MCA-Induced DNA Damage in Tumor Tissues. The mean DNA spectra from the control and tumor groups are compared in Fig. 2A. We found significant differences between the means across 34% of the spectral range (Fig. 2B), indicating that the tumor DNA was markedly different in structure from that of the control group. These differences involve both the nucleotide bases and the phosphodiester-deoxyribose backbone. A slight wavenumber shift in the peak for the equation M2 antisymmetric stretching vibrations between the two groups may explain the significant differences found for the left (1,266–1,233 cm-1) and right (1,201–1,158 cm-1) slopes of this band. There were also significant differences <≈1,050 cm-1 associated with ribose-phosphate main-chain vibrations (26). These differences demonstrate that substantial modifications in the base and backbone structures occur in the progression of normal tissues to MCA-induced sarcomas. Considering that the enzymatic machinery “reads” coded information at the level of hydrogen bonds, these changes in DNA structure would be expected to influence gene expression and the fidelity of transcription and replication (27), thus having a pivotal effect on the neoplastic transformation of normal tissues.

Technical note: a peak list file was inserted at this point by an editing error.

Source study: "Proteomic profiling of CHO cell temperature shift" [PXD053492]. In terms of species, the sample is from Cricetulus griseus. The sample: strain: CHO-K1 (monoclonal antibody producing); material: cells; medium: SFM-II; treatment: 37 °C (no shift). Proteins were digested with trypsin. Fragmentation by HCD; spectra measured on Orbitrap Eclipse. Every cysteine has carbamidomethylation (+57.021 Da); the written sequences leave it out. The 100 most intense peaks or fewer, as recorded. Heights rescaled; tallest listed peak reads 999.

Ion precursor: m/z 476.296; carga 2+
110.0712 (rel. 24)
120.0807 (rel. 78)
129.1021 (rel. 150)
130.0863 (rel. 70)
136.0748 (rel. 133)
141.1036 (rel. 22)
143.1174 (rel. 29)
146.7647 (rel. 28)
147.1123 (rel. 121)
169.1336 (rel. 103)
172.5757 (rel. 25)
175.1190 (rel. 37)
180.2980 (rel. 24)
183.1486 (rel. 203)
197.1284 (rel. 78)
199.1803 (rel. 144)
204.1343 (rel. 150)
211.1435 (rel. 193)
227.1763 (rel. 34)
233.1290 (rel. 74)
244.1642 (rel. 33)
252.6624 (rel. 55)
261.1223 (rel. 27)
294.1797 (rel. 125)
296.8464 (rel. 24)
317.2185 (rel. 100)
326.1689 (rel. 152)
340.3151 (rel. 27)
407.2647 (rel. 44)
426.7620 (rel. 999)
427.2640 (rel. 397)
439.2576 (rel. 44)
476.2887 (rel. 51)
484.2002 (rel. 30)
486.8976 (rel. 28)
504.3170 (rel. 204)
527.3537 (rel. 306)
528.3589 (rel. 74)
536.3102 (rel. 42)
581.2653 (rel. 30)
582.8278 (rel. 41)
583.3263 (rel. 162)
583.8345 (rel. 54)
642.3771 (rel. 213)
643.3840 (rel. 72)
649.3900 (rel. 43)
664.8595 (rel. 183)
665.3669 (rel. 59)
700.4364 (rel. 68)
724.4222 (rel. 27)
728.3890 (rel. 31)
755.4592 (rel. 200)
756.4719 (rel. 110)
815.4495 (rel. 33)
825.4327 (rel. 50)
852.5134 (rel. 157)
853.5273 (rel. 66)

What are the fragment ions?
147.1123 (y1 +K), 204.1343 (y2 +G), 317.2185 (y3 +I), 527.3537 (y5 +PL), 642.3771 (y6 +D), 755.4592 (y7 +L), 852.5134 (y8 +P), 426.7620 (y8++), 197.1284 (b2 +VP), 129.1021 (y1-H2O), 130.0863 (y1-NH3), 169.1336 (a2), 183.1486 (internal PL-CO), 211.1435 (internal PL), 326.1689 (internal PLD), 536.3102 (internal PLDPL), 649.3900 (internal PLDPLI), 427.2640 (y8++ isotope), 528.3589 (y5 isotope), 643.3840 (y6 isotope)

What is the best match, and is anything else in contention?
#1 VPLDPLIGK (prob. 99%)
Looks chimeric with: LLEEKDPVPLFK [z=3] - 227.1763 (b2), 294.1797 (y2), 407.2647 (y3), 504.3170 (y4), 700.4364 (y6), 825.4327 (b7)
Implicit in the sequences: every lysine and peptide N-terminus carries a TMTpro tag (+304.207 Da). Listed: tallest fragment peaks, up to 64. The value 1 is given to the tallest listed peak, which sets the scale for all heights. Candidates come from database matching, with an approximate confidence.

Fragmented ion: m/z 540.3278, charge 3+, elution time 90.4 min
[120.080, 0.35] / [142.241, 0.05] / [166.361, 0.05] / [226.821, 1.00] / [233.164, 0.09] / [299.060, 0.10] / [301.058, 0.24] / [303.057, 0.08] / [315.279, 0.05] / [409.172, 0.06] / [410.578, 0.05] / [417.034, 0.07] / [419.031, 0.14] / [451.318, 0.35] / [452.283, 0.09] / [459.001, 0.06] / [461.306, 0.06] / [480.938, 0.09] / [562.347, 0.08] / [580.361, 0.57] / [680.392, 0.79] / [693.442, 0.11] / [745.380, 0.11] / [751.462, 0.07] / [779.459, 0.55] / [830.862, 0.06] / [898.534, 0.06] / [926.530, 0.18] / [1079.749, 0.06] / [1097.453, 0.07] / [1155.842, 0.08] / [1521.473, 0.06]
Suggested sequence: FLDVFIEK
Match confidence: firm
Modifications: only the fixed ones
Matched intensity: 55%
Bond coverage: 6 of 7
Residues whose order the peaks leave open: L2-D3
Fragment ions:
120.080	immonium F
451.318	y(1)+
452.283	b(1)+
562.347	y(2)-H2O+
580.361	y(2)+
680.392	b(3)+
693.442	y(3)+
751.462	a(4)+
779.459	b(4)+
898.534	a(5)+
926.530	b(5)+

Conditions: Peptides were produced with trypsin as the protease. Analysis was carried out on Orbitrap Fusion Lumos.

Fig. 2.
Significant spectral differences relating to base and backbone structures are shown between the DNA of the control and tumor groups and between the MCA and tumor groups. (A) Comparison of mean DNA spectra of the control (black, n = 10) and tumor (red, ...

Evidence for a Cancer DNA Phenotype. Strikingly, when we compared the mean DNA spectrum of the MCA-injected mice that had not yet developed tumors with the tumor DNA (Fig. 2C), there was no significant difference (4%) over the entire spectral range (Fig. 2D), indicating that the two DNA groups were statistically indistinguishable. That is, 57 days before the mean time of tumor harvest, the histologically normal tissues of the MCA group had DNA modifications similar to those of the tumor group. These findings suggest that MCA exposure resulted in the early development of a readily identifiable cancer phenotype in the DNA of histologically normal cells. The cancer phenotype would be expected to comprise a multiplicity of structural changes reflecting perturbations in the base and backbone structures. These structural changes would almost certainly incorporate a wide array of mutations, which may well be consistent with the concept of a mutator phenotype (28, 29).